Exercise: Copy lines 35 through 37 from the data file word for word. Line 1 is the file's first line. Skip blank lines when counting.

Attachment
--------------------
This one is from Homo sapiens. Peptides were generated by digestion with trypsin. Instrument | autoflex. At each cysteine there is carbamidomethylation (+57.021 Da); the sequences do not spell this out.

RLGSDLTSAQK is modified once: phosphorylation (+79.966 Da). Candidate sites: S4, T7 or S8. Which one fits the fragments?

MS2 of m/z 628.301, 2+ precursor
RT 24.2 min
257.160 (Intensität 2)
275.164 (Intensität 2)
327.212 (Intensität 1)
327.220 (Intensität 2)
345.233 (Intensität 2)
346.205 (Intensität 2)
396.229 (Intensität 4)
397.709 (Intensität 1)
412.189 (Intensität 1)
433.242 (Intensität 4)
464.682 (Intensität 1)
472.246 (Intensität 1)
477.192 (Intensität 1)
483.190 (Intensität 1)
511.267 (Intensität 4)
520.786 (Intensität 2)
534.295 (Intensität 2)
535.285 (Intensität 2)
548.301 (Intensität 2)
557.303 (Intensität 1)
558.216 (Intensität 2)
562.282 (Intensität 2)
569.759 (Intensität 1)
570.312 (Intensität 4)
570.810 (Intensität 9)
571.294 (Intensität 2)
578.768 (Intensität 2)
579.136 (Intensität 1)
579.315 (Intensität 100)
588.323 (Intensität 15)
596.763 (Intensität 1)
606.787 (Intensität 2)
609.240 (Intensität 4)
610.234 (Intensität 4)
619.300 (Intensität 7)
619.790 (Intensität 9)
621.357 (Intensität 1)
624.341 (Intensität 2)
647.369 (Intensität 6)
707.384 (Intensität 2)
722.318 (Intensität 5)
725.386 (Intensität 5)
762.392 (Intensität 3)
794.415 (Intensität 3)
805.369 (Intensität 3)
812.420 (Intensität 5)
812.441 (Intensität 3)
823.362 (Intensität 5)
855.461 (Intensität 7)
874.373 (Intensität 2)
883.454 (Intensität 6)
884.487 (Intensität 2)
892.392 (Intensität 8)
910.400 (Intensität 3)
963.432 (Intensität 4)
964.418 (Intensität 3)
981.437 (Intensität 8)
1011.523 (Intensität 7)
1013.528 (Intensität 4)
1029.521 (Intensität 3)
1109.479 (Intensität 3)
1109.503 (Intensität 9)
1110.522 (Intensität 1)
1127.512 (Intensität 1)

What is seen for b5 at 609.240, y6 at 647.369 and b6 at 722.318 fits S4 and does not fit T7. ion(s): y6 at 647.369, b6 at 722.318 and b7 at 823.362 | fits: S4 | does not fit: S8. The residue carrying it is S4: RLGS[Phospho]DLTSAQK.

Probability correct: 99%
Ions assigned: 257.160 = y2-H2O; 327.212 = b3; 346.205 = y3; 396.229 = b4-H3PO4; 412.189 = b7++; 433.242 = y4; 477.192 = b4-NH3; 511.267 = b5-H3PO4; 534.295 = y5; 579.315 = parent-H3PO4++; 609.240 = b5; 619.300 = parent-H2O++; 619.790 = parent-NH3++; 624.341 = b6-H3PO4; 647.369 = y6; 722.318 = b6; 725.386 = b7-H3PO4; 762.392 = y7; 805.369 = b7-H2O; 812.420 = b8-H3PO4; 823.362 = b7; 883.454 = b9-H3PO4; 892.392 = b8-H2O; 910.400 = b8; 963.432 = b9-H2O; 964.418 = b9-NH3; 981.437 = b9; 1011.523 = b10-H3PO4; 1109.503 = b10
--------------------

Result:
596.763 (Intensität 1)
606.787 (Intensität 2)
609.240 (Intensität 4)